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Decision Report 201801442

  • Case ref:
  • Date:
    March 2020
  • Body:
    Greater Glasgow and Clyde NHS Board - Acute Services Division
  • Sector:
  • Outcome:
    Upheld, recommendations
  • Subject:
    clinical treatment / diagnosis


Mrs C complained that medical staff failed to diagnose her husband (Mr A) with urethral obstruction (a blockage that inhibits the flow of urine through it's normal path). Mr A presented to Royal Alexandria Hospital on a number of occasions with urology (the branch of medicine and physiology concerned with the function and disorders of the urinary system) problems, including difficulty urinating and passing blood. An X-ray was carried out which showed no kidney stones and tests confirmed no infection. He was discharged but attended several days later to the emergency department, unable to pass urine. He was examined, catheterised and discharged home with medication to relax the bladder neck. No follow-up appointment was arranged. Nine days later Mr A was admitted to hospital as he was unable to pass urine. Following further tests, and subsequent attendances at hospital with issues regarding his catheter, including treatment with antibiotics for infection, Mr A underwent a cystoscopy (bladder examination using a narrow tube-like telescopic camera) where a intra-urethral stone was extracted from the penis. Mrs C said that doctors did not take account of the symptoms Mr A had presented with and they failed to carry out basic checks. It was not until they sought private opinion that appropriate tests were carried our and the stone causing the obstruction was discovered.

We took independent medical advice from a consultant urologist. We found that on the initial presentations to hospital, physical examinations of the abdomen and genitals were not carried out, despite repeat presentation and reported symptoms indicating this should have occurred. Appropriate examinations, particularly of the penis when indicated, would likely have identified the presence of the stone. Medical and nursing staff did not adequately document and act on difficulties which were encountered in passing the catheter. We, therefore, upheld the complaint.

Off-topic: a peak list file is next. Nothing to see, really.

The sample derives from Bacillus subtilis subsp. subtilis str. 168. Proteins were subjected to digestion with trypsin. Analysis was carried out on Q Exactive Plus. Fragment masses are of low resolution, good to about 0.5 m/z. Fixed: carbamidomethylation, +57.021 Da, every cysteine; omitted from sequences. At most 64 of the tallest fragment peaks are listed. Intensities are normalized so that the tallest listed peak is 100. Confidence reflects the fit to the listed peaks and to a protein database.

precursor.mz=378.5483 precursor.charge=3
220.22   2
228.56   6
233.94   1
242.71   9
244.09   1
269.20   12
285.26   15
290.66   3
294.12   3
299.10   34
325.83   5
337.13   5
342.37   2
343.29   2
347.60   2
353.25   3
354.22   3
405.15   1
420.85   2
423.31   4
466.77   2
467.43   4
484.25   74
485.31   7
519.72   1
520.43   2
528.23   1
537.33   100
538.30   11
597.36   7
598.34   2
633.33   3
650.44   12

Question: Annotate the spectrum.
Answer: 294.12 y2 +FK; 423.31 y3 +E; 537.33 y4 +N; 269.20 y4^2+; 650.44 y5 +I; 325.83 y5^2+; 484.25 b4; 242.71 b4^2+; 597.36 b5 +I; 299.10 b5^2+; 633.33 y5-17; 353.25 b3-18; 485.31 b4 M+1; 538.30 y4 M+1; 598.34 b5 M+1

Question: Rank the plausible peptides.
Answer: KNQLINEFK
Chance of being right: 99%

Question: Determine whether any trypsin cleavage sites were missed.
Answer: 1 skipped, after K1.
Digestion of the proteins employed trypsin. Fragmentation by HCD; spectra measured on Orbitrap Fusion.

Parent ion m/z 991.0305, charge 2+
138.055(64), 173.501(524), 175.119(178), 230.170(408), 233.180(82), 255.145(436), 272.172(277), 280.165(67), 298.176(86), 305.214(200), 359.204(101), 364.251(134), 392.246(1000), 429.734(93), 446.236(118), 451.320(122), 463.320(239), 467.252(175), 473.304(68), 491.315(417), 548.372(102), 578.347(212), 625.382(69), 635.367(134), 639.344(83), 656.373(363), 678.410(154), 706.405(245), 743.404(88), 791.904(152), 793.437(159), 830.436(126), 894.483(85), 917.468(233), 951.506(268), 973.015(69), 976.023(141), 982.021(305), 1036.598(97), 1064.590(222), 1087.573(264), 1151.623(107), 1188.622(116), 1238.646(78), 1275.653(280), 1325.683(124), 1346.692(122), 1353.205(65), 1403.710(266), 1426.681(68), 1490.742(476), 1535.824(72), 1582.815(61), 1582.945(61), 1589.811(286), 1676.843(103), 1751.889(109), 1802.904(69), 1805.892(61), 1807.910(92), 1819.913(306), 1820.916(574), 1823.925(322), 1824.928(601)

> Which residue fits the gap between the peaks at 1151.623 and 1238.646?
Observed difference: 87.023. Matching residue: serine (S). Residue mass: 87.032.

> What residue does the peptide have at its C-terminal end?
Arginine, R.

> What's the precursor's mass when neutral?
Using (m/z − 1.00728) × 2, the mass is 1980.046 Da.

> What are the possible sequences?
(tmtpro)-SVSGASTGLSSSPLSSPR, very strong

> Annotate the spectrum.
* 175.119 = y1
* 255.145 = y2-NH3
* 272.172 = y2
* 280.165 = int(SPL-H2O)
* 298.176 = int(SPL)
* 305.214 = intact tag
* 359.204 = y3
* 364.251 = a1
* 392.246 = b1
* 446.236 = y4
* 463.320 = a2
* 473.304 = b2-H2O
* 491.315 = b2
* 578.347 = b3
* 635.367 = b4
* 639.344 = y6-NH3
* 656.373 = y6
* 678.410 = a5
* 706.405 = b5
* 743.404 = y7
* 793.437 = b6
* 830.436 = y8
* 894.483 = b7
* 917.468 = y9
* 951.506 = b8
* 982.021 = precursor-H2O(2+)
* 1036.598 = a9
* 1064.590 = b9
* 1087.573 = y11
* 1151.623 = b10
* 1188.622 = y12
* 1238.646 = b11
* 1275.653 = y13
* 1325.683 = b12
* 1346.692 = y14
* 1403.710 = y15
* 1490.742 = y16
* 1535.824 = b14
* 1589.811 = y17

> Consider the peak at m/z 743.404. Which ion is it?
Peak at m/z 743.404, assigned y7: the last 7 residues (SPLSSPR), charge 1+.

What we asked the organisation to do in this case:

  • Apologise to Mr A for the failure to carry out appropriate physical examination, escalate difficulties in catheterising, and to arrange for further assessment with flexible cystoscopy. The apology should meet the standards set out in the SPSO guidelines on apology available at HYPERLINK "http://www.spso.org.uk/leaflets-and-guidance" www.spso.org.uk/leaflets-and-guidance .

What we said should change to put things right in future:

  • Emergency staff, when presented with blood in urine in the absence of infection, should recognise this requires urgent investigation.
  • Relevant medical and nursing staff should be aware of the need to take a good history and perform appropriate genital examinations. Nursing staff should be aware of potential causes for difficulties in catheterisation and empowered to ask for support or abandon catheterisation if difficulties are encountered.

We have asked the organisation to provide us with evidence that they have implemented the recommendations we have made on this case by the deadline we set.

Updated: March 18, 2020